The personal attributes of modern business leaders are much discussed. Particularly as they are considered the linchpin of commercial success.
The best way to differentiate between managers and leaders is probably this. Managers orchestrate the completion of tasks and make sure they are done successfully. Leaders orchestrate their teams, influencing, motivating and supporting THEM to be successful.
Managers rely heavily on good communication abilities. However – as this article will show – communication skills are vital if you want to be an effective and authentic business leader. Communicating measurably well is the ONLY way to share knowledge, and motivate, unify and support teams in all the ways that matter.
"The single biggest problem in communication is the illusion that it has taken place". - George Bernard Shaw.
Technology offers many new ways to transmit messages and stimulate actions. However, that can't be allowed to lull you into complacency. Even if you do use a diverse raft of business communication methods to disseminate information to staff, customers and suppliers - and hold regular virtual or physical meetings – you can fail to communicate.
When did you last evaluate how much of what you say is being listened to, and understood? Good communications are what people hear and respond to – not just what is said.The Economist did a survey of 'Communication barriers in the Modern Workplace', which questioned a large cross-section of employees. Among its findings was that 52% of respondents felt poor communications were creating high-stress levels. 44% believed poor communications had caused them to fail in completing projects.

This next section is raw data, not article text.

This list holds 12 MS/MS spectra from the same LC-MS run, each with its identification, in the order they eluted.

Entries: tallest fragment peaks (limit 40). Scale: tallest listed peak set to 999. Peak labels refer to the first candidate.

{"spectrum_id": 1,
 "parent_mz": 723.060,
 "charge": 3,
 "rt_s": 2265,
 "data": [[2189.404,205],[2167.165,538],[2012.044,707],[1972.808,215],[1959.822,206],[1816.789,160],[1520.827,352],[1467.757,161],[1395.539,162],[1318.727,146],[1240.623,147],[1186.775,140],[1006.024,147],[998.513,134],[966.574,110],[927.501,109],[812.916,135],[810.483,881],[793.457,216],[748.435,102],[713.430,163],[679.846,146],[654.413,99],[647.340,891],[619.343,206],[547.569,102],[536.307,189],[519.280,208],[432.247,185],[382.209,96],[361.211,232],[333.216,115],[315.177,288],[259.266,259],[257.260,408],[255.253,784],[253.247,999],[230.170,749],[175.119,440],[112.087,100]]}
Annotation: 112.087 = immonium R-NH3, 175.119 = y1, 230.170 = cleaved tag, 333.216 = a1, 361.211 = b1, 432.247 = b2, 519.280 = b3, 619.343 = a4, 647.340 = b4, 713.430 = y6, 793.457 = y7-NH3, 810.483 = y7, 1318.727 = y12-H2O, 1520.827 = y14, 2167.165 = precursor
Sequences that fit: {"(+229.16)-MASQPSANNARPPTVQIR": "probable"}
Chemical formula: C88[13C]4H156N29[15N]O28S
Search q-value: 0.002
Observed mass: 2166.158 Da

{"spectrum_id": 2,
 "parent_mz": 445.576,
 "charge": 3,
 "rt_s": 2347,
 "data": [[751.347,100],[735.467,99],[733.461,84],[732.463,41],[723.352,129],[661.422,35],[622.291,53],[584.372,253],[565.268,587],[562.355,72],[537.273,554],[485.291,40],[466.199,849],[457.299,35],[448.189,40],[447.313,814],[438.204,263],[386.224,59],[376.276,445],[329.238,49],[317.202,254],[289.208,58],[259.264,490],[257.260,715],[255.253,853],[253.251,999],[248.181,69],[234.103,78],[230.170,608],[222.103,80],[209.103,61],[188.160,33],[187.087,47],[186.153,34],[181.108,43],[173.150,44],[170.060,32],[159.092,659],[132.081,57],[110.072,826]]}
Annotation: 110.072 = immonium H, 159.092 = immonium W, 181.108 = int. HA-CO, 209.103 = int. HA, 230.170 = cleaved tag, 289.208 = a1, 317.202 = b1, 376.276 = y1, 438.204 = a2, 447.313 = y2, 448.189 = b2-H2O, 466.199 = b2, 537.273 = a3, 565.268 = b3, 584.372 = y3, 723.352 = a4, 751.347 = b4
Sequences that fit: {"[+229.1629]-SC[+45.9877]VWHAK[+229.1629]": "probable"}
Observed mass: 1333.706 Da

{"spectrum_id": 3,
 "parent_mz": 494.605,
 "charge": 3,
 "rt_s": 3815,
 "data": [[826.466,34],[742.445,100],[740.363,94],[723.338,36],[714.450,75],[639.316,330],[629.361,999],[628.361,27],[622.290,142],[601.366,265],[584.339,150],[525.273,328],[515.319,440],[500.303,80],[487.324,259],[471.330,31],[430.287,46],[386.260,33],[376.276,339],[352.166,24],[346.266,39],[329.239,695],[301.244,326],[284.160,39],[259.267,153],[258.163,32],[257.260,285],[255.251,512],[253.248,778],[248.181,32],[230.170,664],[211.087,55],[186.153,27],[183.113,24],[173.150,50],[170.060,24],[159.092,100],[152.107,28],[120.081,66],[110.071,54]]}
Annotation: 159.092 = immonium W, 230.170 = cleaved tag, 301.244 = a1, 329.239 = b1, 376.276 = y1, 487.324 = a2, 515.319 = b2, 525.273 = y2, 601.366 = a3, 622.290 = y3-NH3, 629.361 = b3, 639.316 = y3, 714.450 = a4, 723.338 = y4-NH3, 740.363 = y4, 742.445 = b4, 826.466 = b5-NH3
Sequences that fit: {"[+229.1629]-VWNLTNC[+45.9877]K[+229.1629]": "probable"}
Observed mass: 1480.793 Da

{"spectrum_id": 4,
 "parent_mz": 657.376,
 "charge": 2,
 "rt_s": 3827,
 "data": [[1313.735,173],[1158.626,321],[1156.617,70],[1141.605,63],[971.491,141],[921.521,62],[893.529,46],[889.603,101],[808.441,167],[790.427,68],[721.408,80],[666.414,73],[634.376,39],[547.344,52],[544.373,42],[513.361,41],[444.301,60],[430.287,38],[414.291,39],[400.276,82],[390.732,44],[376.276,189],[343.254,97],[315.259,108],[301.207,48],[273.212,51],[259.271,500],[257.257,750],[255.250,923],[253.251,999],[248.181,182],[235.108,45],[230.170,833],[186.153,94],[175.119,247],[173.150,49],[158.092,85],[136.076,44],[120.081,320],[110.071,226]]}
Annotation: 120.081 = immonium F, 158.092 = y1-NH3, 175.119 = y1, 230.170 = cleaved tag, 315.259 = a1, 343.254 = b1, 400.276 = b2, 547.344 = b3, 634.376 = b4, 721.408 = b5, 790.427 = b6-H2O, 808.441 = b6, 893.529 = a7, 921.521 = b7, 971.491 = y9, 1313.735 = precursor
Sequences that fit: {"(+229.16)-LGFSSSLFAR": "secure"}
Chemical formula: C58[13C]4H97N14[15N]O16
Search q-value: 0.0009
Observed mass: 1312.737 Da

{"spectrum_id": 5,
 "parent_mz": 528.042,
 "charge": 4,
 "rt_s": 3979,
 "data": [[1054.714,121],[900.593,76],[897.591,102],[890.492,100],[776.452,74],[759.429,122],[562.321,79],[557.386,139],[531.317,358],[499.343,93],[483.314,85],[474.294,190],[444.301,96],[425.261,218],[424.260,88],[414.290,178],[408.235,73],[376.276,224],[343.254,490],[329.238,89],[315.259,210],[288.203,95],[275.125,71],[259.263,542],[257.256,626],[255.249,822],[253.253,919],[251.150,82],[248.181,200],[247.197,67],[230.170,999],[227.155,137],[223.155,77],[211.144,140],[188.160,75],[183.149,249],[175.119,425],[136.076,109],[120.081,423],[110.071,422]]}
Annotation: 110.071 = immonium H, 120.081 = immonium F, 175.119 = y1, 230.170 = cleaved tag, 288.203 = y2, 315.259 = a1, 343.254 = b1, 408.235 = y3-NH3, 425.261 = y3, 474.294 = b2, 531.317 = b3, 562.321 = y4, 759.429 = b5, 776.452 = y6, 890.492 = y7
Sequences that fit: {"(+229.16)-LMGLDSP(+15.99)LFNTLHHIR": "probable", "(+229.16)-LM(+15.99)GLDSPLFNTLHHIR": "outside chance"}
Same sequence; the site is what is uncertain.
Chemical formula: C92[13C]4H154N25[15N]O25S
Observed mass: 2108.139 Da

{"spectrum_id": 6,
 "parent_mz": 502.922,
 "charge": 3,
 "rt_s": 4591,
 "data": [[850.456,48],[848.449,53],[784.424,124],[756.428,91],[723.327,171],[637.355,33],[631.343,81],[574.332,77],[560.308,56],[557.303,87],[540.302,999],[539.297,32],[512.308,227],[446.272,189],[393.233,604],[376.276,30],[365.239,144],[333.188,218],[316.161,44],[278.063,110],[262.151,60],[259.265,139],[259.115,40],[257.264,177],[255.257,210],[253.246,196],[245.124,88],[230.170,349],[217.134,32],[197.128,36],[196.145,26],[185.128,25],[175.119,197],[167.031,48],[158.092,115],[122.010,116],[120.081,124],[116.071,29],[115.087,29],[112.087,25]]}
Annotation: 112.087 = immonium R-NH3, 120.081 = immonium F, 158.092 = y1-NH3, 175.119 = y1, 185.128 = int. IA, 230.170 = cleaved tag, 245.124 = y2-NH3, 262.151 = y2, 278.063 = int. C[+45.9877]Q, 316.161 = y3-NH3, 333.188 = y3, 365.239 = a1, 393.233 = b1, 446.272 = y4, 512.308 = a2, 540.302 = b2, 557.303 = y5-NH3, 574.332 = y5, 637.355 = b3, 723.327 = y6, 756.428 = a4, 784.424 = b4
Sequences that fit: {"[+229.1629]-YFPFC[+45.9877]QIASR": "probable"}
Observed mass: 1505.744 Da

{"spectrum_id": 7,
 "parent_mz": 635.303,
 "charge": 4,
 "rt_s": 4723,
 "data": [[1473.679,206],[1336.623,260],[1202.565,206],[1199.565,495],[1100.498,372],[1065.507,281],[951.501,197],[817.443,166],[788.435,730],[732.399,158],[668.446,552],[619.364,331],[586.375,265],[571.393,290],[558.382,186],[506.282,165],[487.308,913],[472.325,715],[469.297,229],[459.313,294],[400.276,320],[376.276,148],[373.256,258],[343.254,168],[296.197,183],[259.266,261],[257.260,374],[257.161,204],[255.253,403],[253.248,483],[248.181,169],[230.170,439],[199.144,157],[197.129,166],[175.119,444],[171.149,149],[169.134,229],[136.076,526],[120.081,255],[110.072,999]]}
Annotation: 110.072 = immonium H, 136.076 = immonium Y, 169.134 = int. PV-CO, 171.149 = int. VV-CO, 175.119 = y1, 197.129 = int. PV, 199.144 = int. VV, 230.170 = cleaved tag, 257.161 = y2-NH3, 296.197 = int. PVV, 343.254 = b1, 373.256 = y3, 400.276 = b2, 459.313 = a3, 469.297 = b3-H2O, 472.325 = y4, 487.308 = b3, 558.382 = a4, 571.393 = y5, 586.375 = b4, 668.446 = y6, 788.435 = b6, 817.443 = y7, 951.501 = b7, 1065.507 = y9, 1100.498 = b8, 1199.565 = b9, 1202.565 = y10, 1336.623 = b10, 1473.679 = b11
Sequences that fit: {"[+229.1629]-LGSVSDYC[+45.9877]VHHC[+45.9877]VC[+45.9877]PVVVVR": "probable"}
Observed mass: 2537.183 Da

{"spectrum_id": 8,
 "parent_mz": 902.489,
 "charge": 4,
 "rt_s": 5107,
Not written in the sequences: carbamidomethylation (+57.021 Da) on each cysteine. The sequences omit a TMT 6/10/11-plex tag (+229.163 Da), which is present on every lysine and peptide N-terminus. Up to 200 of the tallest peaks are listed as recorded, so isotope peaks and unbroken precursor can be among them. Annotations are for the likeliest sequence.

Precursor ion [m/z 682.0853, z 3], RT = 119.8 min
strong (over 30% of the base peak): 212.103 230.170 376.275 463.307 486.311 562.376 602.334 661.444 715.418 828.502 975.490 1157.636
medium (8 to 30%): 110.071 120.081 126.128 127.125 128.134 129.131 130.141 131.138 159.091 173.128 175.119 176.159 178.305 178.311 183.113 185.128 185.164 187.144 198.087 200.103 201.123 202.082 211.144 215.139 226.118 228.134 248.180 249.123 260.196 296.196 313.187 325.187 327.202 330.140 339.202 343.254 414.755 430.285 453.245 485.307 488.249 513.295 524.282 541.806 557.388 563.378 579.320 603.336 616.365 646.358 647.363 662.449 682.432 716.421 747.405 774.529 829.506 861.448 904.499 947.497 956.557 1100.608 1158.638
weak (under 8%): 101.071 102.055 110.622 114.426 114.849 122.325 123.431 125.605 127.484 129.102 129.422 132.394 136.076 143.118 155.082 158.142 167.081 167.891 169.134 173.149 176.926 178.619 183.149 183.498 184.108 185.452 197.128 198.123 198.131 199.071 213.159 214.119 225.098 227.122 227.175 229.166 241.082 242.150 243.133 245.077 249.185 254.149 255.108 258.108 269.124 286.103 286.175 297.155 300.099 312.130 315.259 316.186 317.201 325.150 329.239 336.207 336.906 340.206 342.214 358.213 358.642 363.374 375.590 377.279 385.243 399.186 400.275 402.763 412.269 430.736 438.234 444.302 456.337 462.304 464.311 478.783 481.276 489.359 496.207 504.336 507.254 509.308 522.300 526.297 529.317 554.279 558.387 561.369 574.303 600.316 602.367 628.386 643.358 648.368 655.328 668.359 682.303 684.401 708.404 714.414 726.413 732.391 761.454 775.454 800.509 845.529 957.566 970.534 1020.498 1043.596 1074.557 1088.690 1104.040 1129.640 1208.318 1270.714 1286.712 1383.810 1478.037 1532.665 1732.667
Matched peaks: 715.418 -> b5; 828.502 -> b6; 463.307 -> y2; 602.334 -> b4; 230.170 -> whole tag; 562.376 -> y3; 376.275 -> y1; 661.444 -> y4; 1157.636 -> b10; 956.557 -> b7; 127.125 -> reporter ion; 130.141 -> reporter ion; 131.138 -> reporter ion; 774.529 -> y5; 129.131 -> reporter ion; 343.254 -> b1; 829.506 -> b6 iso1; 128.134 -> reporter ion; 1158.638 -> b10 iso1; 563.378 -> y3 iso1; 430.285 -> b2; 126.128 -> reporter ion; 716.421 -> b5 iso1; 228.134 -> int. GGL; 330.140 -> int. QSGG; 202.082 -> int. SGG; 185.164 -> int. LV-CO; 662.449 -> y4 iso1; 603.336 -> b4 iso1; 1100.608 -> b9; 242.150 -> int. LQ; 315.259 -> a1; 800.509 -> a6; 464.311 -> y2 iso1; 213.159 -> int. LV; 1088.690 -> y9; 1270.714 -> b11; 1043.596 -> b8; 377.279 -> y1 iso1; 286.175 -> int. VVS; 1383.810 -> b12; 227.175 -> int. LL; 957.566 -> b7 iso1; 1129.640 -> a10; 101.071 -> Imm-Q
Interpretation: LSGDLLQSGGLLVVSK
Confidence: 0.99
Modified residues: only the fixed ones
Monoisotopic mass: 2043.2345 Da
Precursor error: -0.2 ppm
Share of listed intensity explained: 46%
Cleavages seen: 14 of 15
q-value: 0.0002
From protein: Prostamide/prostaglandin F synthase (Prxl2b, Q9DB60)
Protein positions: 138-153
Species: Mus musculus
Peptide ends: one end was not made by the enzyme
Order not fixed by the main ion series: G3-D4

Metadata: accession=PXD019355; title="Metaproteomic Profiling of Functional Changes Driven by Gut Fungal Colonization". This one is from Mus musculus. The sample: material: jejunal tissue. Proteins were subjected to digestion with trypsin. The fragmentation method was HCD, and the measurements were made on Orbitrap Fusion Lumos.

That suggests that a large proportion of the workforce may feel in the dark and unable to do their jobs effectively, simply because their managers don't communicate well enough.
The rest of this article looks at the things you need to focus on, to achieve effective communications, and therefore effective leadership.
"Wise men talk because they have something to say; fools, because they have to say something." - Plato
The underlying principle of good communication is to create a conscious and purposeful strategy. One that is applied equally and consistently. In other words – have a plan and stick to it!
That needs some research and consideration. Not least as different audiences will have different communications needs and preferences.
For instance, there will be people in your sphere of influence who need immediate information and instruction. Systems must be in place to support intuitive and responsive messaging. This could well be phone calls, meetings or the use of messaging apps.
On other occasions, you are sending out information that informs, influences or demands action of a less immediate kind. For those occasions, emails and reports may be more appropriate, especially if detail and a measurable response are required. "Email me back when you've read this and to tell me what you think."
Knowing when to use which type of communication channel is important. So is avoiding over-communicating of course and bombarding your team with so much information they become overwhelmed and word blind!